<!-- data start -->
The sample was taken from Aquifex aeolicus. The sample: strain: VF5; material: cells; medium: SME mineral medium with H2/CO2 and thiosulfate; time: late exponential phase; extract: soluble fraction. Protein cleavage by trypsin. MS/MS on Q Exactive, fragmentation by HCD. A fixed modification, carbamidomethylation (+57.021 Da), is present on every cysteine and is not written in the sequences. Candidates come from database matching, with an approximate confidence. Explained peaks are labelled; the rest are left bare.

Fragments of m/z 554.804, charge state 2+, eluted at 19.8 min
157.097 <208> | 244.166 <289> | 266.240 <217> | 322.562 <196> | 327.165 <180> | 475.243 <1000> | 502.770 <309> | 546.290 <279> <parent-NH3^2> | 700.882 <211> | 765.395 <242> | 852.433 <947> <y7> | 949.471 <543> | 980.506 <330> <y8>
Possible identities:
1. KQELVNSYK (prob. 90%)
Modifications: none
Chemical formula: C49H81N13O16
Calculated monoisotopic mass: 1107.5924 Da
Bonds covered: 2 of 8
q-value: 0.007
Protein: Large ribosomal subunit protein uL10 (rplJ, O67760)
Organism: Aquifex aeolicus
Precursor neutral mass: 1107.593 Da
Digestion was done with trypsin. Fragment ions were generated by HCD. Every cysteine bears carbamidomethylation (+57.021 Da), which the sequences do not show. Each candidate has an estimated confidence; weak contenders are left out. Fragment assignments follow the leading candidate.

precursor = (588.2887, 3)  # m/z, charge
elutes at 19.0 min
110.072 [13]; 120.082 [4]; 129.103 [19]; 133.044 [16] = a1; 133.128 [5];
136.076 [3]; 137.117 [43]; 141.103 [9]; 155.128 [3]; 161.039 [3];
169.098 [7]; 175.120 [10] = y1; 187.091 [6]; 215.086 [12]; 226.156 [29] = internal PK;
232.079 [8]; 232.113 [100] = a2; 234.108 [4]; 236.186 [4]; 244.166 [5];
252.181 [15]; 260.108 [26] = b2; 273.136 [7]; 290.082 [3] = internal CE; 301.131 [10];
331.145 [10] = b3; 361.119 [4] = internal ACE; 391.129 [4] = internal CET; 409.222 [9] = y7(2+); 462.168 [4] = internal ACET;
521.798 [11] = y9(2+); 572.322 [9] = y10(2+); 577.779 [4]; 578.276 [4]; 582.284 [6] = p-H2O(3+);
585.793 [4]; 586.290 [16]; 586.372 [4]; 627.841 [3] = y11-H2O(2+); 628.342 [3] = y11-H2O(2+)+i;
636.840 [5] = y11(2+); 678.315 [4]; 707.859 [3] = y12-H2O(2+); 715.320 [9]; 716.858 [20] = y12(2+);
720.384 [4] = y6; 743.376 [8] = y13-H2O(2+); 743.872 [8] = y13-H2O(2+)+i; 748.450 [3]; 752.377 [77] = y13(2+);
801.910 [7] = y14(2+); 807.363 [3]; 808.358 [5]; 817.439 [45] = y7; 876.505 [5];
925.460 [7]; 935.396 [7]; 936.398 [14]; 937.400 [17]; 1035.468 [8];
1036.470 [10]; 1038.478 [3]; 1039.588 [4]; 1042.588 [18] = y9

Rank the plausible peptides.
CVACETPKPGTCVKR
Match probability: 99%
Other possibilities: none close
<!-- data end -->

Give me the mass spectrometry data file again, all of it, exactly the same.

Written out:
The sample was taken from Aquifex aeolicus. The sample: strain: VF5; material: cells; medium: SME mineral medium with H2/CO2 and thiosulfate; time: late exponential phase; extract: soluble fraction. Protein cleavage by trypsin. MS/MS on Q Exactive, fragmentation by HCD. A fixed modification, carbamidomethylation (+57.021 Da), is present on every cysteine and is not written in the sequences. Candidates come from database matching, with an approximate confidence. Explained peaks are labelled; the rest are left bare.

Fragments of m/z 554.804, charge state 2+, eluted at 19.8 min
157.097 <208> | 244.166 <289> | 266.240 <217> | 322.562 <196> | 327.165 <180> | 475.243 <1000> | 502.770 <309> | 546.290 <279> <parent-NH3^2> | 700.882 <211> | 765.395 <242> | 852.433 <947> <y7> | 949.471 <543> | 980.506 <330> <y8>
Possible identities:
1. KQELVNSYK (prob. 90%)
Modifications: none
Chemical formula: C49H81N13O16
Calculated monoisotopic mass: 1107.5924 Da
Bonds covered: 2 of 8
q-value: 0.007
Protein: Large ribosomal subunit protein uL10 (rplJ, O67760)
Organism: Aquifex aeolicus
Precursor neutral mass: 1107.593 Da
Digestion was done with trypsin. Fragment ions were generated by HCD. Every cysteine bears carbamidomethylation (+57.021 Da), which the sequences do not show. Each candidate has an estimated confidence; weak contenders are left out. Fragment assignments follow the leading candidate.

precursor = (588.2887, 3)  # m/z, charge
elutes at 19.0 min
110.072 [13]; 120.082 [4]; 129.103 [19]; 133.044 [16] = a1; 133.128 [5];
136.076 [3]; 137.117 [43]; 141.103 [9]; 155.128 [3]; 161.039 [3];
169.098 [7]; 175.120 [10] = y1; 187.091 [6]; 215.086 [12]; 226.156 [29] = internal PK;
232.079 [8]; 232.113 [100] = a2; 234.108 [4]; 236.186 [4]; 244.166 [5];
252.181 [15]; 260.108 [26] = b2; 273.136 [7]; 290.082 [3] = internal CE; 301.131 [10];
331.145 [10] = b3; 361.119 [4] = internal ACE; 391.129 [4] = internal CET; 409.222 [9] = y7(2+); 462.168 [4] = internal ACET;
521.798 [11] = y9(2+); 572.322 [9] = y10(2+); 577.779 [4]; 578.276 [4]; 582.284 [6] = p-H2O(3+);
585.793 [4]; 586.290 [16]; 586.372 [4]; 627.841 [3] = y11-H2O(2+); 628.342 [3] = y11-H2O(2+)+i;
636.840 [5] = y11(2+); 678.315 [4]; 707.859 [3] = y12-H2O(2+); 715.320 [9]; 716.858 [20] = y12(2+);
720.384 [4] = y6; 743.376 [8] = y13-H2O(2+); 743.872 [8] = y13-H2O(2+)+i; 748.450 [3]; 752.377 [77] = y13(2+);
801.910 [7] = y14(2+); 807.363 [3]; 808.358 [5]; 817.439 [45] = y7; 876.505 [5];
925.460 [7]; 935.396 [7]; 936.398 [14]; 937.400 [17]; 1035.468 [8];
1036.470 [10]; 1038.478 [3]; 1039.588 [4]; 1042.588 [18] = y9

Rank the plausible peptides.
CVACETPKPGTCVKR
Match probability: 99%
Other possibilities: none close